If after 100 years of our marriage (forced or otherwise) and 53 years after political independence, we still find it difficult to produce one good leader irrespective of tribe or ethnic origin, who will lead us to the land of our dreams and possibilities, then we still have a long way to go.  We must be obviously deceiving ourselves that in brotherhood we stand.  This must be strange brotherhood, a brotherhood of deceit. Finally, the professor was sure that if we didn’t  quickly tame the monster of religious bigotry we would find it difficult, if not impossible, talking about one nation, one destiny, one people.

Nations, he submitted, may survive civil war, but no nation ever survives religious war.  His message: let religious leaders tame their tongues and call their followers to order. Let God fight His own battles.  No man is strong enough to fight God’s war. It is only an illusion of grandeur to attempt to be God’s defender.  I agree. Postscript:  We are a federation of the angry. That was my concluding remark last week.

I also called for a National Conference, where all Nigerians, representatives of ethnic nationalities, religious, social, political groups, would sit to trash out on the table of love and brotherhood what our grievances are, and reach an understanding of how we intend to live in peace and harmony with one another; how we intend to make our union work.  Things are still not right.  Trust is missing; love is faraway. Greed and blind ambition for personal aggrandisement is everywhere.   We must talk the talk, before it is too late. Is anyone afraid of a talk?

 

…Hon. Emeka Ihedioha rises to the challenge

Leadership is everything.  In nation-building, in governance,  in legislative business, in all spheres of life.  Indeed, our nation is where it is today essentially because of its leadership deficit.  But some Nigerians who have found themselves in leadership positions are doing what they can to prove that when opportunities arise, they could give a good account of themselves;  that all hope is not lost as far as the leadership question is concerned. So, as we condemn tunnel-vision leaders, we must equally commend those who have demonstrated admirable leadership in national assignments as a way of encouraging others.

One of such men is Rt.Hon.Emeka Ihedioha, the deputy speaker of Nigeria’s House of Representatives, and chairman of the House Constitution Review Committee which last Thursday submitted its report. When he was made to chair this all-important Committee, not many Nigerians thought Ihedioha and his men would discharge their duties  to the satisfaction of majority of Nigerians, given the contentious nature of issues involved in the exercise, including  states’ creation.  They thought it would end up as a failed exercise reflecting the jaundiced views of members of the Committee and powerful, vested interests.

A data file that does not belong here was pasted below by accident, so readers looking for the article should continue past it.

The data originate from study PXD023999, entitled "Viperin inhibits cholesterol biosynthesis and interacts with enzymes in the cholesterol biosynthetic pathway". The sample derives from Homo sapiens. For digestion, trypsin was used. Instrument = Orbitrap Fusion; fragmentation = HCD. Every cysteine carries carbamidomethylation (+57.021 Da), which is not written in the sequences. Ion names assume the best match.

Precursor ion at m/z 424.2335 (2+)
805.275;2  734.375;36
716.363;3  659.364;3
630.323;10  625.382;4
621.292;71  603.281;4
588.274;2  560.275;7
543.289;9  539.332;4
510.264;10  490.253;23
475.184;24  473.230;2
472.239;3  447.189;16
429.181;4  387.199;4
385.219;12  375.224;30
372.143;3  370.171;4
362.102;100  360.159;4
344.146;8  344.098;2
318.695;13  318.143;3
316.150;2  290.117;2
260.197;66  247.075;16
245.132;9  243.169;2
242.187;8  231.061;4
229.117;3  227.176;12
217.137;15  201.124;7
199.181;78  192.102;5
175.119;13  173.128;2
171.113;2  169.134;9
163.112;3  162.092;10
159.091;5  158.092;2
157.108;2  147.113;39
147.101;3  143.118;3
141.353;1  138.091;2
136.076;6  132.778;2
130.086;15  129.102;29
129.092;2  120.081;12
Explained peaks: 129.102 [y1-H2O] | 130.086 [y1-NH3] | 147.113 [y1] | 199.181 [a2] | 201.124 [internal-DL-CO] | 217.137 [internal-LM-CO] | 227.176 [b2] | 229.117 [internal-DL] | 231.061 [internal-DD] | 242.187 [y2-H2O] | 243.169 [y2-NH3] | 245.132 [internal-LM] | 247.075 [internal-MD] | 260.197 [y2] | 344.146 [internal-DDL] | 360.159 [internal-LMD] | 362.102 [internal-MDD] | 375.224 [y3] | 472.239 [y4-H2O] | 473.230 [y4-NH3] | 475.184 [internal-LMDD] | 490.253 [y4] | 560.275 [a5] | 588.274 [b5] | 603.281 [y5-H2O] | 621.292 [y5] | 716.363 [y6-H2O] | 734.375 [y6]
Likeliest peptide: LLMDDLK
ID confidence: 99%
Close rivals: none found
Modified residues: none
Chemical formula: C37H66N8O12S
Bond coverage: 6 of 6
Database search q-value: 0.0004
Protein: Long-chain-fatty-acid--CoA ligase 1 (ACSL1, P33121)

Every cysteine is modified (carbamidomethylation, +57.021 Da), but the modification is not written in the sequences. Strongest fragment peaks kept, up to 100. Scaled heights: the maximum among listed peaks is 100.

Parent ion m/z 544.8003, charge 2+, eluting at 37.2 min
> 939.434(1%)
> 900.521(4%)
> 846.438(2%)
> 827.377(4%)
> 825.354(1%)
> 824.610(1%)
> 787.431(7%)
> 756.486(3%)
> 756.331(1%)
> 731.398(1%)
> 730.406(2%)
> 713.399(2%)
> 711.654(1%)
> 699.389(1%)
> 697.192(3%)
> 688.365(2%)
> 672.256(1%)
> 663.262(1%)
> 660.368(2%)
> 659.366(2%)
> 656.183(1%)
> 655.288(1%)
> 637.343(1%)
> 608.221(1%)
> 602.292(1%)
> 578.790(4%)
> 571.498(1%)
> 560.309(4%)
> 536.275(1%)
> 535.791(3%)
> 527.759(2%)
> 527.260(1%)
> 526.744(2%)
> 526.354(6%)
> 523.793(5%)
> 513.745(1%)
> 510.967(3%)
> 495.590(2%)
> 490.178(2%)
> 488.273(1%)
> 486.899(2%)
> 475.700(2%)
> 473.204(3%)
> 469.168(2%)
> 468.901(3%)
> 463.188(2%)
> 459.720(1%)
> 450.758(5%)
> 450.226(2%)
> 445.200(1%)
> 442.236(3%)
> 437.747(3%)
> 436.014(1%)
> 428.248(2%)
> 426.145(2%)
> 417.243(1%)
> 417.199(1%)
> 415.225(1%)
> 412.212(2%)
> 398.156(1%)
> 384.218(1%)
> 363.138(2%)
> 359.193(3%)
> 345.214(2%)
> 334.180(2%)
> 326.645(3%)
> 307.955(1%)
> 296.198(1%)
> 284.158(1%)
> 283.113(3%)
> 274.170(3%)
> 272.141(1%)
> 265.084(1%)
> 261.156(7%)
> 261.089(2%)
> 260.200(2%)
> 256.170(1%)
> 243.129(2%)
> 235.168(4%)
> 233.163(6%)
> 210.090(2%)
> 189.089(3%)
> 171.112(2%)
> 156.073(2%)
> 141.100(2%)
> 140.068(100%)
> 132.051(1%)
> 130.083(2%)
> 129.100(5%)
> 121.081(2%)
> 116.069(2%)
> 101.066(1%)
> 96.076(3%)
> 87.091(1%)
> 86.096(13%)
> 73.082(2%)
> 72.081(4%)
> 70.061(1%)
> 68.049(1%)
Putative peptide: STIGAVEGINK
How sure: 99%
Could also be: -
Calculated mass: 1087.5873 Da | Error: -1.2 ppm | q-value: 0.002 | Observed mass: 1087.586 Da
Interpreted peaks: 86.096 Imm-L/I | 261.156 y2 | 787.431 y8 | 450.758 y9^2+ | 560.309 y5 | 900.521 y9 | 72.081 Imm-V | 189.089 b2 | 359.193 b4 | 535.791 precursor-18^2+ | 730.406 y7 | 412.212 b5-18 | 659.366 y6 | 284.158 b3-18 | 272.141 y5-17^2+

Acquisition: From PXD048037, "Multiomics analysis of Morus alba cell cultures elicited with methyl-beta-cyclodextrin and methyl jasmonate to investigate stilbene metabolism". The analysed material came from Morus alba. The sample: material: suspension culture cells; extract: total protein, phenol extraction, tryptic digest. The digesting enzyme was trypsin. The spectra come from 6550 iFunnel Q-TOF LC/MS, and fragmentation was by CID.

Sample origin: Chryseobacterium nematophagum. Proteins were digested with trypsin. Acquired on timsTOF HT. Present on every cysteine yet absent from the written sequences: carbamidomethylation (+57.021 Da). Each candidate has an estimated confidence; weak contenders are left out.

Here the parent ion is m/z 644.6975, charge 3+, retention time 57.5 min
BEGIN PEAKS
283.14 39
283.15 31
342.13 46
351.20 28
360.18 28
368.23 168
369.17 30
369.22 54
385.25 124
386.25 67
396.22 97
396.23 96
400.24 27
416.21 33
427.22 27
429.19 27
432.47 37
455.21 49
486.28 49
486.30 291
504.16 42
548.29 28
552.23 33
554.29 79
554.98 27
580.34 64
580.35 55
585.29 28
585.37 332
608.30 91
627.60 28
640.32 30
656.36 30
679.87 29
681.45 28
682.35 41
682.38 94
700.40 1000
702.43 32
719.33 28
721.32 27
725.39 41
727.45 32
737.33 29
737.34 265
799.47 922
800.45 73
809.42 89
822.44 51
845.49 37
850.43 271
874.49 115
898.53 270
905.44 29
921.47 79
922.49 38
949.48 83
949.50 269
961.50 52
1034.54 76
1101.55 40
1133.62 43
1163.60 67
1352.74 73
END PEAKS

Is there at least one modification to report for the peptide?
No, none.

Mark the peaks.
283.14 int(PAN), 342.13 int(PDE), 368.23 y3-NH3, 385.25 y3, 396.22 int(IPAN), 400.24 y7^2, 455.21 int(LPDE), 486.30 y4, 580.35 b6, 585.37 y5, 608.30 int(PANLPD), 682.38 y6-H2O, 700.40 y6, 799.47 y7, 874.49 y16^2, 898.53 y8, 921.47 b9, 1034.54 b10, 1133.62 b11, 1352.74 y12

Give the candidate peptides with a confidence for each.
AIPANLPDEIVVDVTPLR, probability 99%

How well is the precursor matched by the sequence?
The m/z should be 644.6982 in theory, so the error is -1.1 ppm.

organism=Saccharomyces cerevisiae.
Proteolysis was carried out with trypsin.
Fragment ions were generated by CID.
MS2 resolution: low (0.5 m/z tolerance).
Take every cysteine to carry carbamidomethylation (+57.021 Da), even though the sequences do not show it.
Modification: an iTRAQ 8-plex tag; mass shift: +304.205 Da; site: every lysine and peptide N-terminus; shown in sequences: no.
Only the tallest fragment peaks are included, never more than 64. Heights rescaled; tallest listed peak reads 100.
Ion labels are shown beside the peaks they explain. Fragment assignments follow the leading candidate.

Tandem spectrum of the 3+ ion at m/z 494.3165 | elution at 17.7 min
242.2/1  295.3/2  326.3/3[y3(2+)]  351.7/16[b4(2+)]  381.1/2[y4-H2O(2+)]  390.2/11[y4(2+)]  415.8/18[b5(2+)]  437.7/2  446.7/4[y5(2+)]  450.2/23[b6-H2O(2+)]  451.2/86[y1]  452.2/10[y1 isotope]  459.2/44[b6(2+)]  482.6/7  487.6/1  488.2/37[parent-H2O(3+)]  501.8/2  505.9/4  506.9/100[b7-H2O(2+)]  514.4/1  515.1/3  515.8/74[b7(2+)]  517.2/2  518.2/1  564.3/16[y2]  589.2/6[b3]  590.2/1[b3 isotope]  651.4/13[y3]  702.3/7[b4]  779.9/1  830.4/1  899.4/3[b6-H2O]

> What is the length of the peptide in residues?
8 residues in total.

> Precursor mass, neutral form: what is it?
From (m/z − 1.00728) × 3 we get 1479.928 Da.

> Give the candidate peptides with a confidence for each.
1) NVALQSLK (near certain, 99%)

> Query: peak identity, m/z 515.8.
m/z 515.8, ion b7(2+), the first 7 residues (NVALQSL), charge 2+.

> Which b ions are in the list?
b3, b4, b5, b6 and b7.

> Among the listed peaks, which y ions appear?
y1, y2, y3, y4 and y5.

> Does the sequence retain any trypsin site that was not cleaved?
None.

They didn’t believe that the masses or their representatives and groups would ever have a chance to partake in the exercise.  Hon. Ihedioha and his team proved us wrong.  Here is how he did it: he turned the whole exercise into a quasi-referendum, making the voice of the people matter.  He organised town hall sessions across the country’s geo-political zones, where all spheres of interests were accommodated: the civil society, town unions, professional groups, the students, intellectual community, etc,. all had their day to share their views on the proposed new constitution.

The people’s public sessions,  I am told, held across 360 constituencies in the two years the committee lasted;  receiving over 200 memoranda from various interest groups and members of the public.  Such transparency in the Committee’s assignment made it virtually impossible to manipulate the process.  Thanks to Ihedioha’s leadership.   When he presented the report last Thursday, Ihedioha was naturally full of smiles, even as he admitted he and his team couldn’t lay claim to have done a perfect work, being human.

However, he had given the job his best shot. He said: “This process may not be perfect, but I dare say, that it is the first time in the history of this country that Nigerians at the grassroots have been made part of the Constitution Review Process in a practical and transparent manner. We promised Nigerians that we shall be transparent and accountable. Indeed we made a commitment to do things differently in our Legislative Agenda, unveiled at the beginning of the 7th House of Representatives.

This public presentation is a fulfillment of this commitment and promise. We have responded as best as we can within the limits of the constitutional and legal framework to the demands of Nigerians for greater voice and involvement in the constitution amendment process.”  With young, visionary men like Ihedioha, there is yet  hope that all hope is not lost. Congrats, Hon. Deputy Speaker!